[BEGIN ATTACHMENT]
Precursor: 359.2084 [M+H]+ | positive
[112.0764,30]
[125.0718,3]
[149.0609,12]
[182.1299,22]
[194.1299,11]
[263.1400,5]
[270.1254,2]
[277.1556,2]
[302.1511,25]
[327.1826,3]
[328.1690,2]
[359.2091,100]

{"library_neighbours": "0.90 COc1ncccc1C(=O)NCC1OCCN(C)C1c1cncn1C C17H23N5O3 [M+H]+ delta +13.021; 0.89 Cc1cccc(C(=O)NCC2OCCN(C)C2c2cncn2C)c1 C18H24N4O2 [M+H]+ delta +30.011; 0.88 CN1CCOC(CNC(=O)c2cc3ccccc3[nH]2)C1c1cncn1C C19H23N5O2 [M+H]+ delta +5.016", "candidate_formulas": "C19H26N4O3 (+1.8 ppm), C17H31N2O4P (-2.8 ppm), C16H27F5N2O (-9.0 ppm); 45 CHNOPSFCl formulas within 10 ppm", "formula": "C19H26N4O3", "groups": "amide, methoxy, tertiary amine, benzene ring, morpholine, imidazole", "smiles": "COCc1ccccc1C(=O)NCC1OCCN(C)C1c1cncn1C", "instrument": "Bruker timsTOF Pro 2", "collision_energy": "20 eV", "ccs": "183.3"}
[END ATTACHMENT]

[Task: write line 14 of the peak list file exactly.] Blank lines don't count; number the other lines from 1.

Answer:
{"library_neighbours": "0.90 COc1ncccc1C(=O)NCC1OCCN(C)C1c1cncn1C C17H23N5O3 [M+H]+ delta +13.021; 0.89 Cc1cccc(C(=O)NCC2OCCN(C)C2c2cncn2C)c1 C18H24N4O2 [M+H]+ delta +30.011; 0.88 CN1CCOC(CNC(=O)c2cc3ccccc3[nH]2)C1c1cncn1C C19H23N5O2 [M+H]+ delta +5.016", "candidate_formulas": "C19H26N4O3 (+1.8 ppm), C17H31N2O4P (-2.8 ppm), C16H27F5N2O (-9.0 ppm); 45 CHNOPSFCl formulas within 10 ppm", "formula": "C19H26N4O3", "groups": "amide, methoxy, tertiary amine, benzene ring, morpholine, imidazole", "smiles": "COCc1ccccc1C(=O)NCC1OCCN(C)C1c1cncn1C", "instrument": "Bruker timsTOF Pro 2", "collision_energy": "20 eV", "ccs": "183.3"}